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Can Damian Lillard Improve His Defensive Play This Season?

Damian Lillard says he's working on the defense. Really, he swears. Only problem is his performance Wednesday night against OKC's Russell Westbrook begged to differ.

Craig Mitchelldyer-USA TODAY Sports

Think back to the last time you set a New Year's resolution for yourself. We've all been there - we've set out to read a new book every week, or lose 15 pounds, or keep in better touch with our friends and families. When Jan. 1 rolls around, we're determined to stick with our resolutions for the long haul, seeing them through to the end. But what happens? We're only human, and inevitably we start pushing up against the limits of our willpower, and eventually our resolve crumbles. Oh well. At least we tried.

I bring this up because the opening night of the regular season is New Year's Day for NBA players. It's a chance to start fresh, reestablish yourself and set out to achieve new goals. Every player wants to start the year strong - that's why they say all the right things and psych themselves up to be their newer, better selves.

In the case of Damian Lillard, the New Year's resolution is to become a better defensive player. This is a common pattern for blossoming young stars - they arrive in the league with boatloads of athleticism and playmaking ability on the offensive side of the floor, but the task on the other end requires a lot of experience playing against NBA competition. Even with players who have the physical talent and the drive, the D usually takes a while to come around.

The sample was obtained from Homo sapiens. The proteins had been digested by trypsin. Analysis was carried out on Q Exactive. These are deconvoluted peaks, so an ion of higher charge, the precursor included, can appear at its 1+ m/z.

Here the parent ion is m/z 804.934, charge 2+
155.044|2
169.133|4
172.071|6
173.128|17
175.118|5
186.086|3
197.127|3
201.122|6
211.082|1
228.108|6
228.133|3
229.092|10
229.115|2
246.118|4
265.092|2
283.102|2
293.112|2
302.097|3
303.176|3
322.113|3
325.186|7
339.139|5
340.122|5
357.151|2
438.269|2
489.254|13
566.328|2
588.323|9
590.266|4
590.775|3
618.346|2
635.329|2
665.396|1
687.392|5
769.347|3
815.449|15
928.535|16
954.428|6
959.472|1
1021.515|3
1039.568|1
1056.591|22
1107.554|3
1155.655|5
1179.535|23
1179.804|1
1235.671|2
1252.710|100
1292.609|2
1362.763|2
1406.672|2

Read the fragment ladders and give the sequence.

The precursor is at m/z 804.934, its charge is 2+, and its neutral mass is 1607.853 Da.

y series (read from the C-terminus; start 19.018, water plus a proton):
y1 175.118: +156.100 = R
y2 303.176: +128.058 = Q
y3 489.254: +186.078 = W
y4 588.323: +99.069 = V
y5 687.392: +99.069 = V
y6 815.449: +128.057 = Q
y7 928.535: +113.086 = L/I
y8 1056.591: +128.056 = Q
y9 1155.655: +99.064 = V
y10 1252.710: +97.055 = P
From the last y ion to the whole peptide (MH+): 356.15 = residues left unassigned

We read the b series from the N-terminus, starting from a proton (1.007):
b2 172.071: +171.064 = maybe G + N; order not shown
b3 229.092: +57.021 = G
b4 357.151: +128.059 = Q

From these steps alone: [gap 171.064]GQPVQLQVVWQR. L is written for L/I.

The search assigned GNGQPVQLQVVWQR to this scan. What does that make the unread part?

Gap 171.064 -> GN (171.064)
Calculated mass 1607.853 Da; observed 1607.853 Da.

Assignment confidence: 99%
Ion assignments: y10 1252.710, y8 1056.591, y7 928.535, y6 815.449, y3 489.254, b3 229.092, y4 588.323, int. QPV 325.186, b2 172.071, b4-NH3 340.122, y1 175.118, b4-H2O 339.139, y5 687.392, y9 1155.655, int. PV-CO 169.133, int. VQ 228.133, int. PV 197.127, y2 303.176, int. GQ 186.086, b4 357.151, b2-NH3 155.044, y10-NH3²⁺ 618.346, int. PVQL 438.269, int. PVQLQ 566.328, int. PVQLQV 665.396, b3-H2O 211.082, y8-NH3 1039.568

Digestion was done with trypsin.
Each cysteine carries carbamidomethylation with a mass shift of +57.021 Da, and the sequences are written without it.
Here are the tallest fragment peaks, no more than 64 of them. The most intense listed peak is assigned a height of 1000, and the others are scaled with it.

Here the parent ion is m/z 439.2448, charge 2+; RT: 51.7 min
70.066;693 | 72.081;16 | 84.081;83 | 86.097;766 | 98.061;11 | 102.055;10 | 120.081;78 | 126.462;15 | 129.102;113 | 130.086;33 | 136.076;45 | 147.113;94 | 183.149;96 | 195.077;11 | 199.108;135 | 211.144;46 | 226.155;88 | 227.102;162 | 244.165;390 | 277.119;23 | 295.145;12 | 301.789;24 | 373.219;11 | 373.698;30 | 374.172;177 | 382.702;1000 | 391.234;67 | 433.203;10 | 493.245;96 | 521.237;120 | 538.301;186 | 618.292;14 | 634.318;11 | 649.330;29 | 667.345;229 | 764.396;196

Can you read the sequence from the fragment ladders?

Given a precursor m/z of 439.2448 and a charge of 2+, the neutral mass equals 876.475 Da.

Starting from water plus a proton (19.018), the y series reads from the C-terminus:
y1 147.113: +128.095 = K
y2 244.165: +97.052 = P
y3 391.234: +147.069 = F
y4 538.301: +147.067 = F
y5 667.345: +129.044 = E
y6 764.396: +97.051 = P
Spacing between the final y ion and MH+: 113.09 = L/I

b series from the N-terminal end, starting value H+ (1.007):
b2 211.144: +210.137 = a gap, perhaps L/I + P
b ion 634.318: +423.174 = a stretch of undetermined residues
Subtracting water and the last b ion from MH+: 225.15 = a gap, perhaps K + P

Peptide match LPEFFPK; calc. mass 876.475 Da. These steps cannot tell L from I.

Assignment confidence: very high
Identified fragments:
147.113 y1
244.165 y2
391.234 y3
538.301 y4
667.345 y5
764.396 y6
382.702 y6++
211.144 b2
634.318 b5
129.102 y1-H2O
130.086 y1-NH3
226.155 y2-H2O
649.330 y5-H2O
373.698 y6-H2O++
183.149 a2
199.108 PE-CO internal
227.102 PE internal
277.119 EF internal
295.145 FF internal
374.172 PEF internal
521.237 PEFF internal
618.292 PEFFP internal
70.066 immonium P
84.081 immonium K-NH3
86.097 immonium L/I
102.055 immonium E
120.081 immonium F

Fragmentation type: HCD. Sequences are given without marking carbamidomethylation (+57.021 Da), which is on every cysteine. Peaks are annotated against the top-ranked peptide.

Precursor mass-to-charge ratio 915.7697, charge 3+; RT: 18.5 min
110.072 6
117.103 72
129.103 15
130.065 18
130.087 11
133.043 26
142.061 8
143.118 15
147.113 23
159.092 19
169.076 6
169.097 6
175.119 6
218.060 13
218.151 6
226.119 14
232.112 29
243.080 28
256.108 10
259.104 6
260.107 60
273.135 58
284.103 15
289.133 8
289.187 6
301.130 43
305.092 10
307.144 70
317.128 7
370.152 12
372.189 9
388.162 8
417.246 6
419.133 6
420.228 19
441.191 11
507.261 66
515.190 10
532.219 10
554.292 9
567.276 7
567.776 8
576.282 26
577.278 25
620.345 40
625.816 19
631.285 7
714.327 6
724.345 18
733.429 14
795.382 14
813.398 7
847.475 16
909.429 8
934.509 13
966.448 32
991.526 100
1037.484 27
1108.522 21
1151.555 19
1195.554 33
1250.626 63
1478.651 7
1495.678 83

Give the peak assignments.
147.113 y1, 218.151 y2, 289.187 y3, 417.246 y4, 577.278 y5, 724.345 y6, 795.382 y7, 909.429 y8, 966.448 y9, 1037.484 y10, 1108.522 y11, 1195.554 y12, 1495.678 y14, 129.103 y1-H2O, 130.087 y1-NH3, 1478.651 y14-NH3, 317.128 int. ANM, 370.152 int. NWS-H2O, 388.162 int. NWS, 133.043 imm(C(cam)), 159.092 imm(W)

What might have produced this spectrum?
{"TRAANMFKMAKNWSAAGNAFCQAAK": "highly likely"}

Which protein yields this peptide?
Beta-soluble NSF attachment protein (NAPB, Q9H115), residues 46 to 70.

Give Lillard credit, though. He appears to be saying all the right things about improving his defensive play this season. According to Jason Quick of The Oregonian, he's made it a key point of emphasis. Here's Lillard:

"It's a huge deal, because it's our next step. Being a good defensive team is our next step, and I'm the point guard, and I most likely will have the biggest challenge on my hands every night. I'm not going to shy away from it."

If you're a Blazers fan, that's what you want to hear. Lillard's right - improving on D is the next step in the journey toward greatness, and the team's forward progress will inevitably halt this season if Lillard can't lead the way.